The urgency to invest for the future is often emphasized in financial circles, making it an overwhelming and uncomfortable topic to tackle, especially if you’re swimming in a sea of debt.

You’re not alone if you’re grappling with this dilemma. According to TransUnion’s second-quarter (Q2) 2023 Credit Industry Insights Report, Canadian household debt has surged by 4.2%, or $94.8 billion, compared to the previous year. Canadians now shoulder a collective debt burden of a staggering $2.34 trillion.

Facing this sort of financial pressure, it’s easy to feel disheartened and stuck. But don’t lose hope — there’s a way out. Today, I’ll give you a straightforward, actionable game plan to help you pay off your debt and get you on track to investing for a secure and comfortable retirement.

Here’s my personal financial roadmap that might turn the tide in your favour, helping you to move from debt laden to financially liberated in 20 years.

How to pay off the debt

Paying off debt is going to require hard work, discipline, and some honest soul-searching. There’s no magical solution; instead, it’s a multi-pronged approach, tackling different variables to get your debt under control. Here’s a four-part game plan to help you do just that.

Adopting an all-cash diet: Set yourself a strict monthly budget for variable expenses—those are costs that aren’t fixed. This includes groceries, entertainment, and clothing. The rule is simple: only use cash for these transactions. If you run out of cash before the end of the month, you’re not allowed to reach for a credit card. This exercise forces you to confront your spending habits head-on and makes you think twice before making a purchase.

Make more than the minimum credit card payment: Only making the minimum payment on your credit card won’t cut it if you’re serious about debt reduction. The minimum payment barely covers the interest, meaning your debt will continue to grow, and it could take years to pay it off. By paying more than the minimum, you chip away at the principal amount, which not only reduces your debt faster but also lowers the interest you’ll pay in the long run.

Consolidate debt: If you have multiple debts with varying interest rates, consider consolidating them into a single line of credit or a credit card with a promotional rate. This simplifies your debt management by combining your debts into a single monthly payment and can potentially reduce your interest rates, saving you money and speeding up your debt repayment.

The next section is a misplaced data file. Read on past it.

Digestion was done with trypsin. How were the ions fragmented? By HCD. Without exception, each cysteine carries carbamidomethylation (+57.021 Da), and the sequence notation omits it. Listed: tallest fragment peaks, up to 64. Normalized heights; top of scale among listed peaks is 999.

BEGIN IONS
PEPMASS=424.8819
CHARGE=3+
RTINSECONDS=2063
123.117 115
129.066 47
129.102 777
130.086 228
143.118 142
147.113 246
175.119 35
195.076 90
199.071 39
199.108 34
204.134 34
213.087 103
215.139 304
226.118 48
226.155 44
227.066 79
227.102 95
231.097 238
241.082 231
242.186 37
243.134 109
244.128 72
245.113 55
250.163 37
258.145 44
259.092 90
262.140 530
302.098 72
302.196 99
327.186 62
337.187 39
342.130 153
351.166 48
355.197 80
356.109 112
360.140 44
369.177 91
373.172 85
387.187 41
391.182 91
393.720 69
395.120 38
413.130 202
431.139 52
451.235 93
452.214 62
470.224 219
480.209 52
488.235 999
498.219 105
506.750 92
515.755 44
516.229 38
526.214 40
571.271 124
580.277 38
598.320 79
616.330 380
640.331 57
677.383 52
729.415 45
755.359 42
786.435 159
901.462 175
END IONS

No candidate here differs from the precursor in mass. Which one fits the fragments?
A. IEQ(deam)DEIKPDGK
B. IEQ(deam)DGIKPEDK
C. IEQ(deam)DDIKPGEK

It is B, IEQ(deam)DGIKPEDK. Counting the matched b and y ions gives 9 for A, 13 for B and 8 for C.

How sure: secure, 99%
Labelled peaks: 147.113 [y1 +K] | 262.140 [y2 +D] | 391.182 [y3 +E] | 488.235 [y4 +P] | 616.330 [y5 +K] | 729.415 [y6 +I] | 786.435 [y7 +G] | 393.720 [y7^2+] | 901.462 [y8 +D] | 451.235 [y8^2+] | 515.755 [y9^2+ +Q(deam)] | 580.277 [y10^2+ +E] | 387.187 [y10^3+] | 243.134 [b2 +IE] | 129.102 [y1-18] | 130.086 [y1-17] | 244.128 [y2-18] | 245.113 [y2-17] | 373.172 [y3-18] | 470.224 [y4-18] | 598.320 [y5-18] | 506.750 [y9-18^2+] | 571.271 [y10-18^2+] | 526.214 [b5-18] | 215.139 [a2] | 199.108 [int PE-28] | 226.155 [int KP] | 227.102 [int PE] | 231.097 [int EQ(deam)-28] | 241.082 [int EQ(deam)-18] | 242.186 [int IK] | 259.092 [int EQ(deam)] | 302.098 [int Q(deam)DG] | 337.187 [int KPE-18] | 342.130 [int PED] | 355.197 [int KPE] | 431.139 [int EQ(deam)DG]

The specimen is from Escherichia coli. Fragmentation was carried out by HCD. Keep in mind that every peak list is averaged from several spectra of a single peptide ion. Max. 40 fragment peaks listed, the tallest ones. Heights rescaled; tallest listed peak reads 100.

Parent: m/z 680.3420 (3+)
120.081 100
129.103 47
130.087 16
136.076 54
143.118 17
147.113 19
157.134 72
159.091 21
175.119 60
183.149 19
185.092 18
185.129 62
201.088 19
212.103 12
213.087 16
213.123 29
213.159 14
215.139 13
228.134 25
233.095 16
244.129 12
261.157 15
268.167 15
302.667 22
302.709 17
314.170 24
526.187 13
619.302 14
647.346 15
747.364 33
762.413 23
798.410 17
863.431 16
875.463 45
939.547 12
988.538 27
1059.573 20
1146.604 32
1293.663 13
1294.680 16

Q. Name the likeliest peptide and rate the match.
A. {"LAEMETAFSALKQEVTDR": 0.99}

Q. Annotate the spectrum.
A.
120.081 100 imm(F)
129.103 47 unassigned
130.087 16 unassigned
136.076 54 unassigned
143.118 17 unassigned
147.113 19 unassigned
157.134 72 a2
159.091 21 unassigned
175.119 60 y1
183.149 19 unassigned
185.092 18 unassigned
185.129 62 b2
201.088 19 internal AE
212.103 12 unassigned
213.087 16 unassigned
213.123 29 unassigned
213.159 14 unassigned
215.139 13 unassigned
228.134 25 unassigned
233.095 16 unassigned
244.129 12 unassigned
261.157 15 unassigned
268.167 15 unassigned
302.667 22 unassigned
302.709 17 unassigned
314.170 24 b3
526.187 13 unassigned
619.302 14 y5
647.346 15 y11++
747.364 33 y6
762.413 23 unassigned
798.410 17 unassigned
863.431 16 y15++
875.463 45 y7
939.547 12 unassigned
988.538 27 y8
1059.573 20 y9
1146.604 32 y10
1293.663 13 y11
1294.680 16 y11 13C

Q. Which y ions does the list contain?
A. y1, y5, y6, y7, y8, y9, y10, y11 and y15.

Pick up gig work: This option may not be the most glamorous, but it’s practical. Taking on gig work or a part-time job will provide extra income to throw at your debts. Every dollar you earn is a dollar less you owe, and it’s certainly better than accumulating more interest on your debt.

Investing for retirement

Once your debt is under control and you have a three- to six-month emergency fund saved up, you’re ready to invest. For a real shot at getting rich in 20 years, I would do this:

  1. Make the maximum allowable TFSA contribution every year.
  2. Invest in a low-cost index fund tracking the S&P 500.
  3. Reinvest dividends promptly, but otherwise, leave it alone.

That’s it. Here’s how that would have worked out historically for an investor from 2003 to present holding an S&P 500 index fund, starting with just $100 but adding $6,500 (2023’s TFSA contribution) every year thereafter and reinvesting dividends for 20 years:

The result: $537,789, of which only $130,000 came from annual TFSA contributions. The rest was the result of compounding.

To put this strategy into play, consider Vanguard S&P 500 Index ETF, which you can then augment with some Canadian stock picks (and the Fool has some great suggestions below!)

The post How to Pay Off Debt and Get Rich in 20 Years appeared first on The Motley Fool Canada.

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Fool contributor Tony Dong has no position in any of the stocks mentioned. The Motley Fool has no position in any of the stocks mentioned. The Motley Fool has a disclosure policy.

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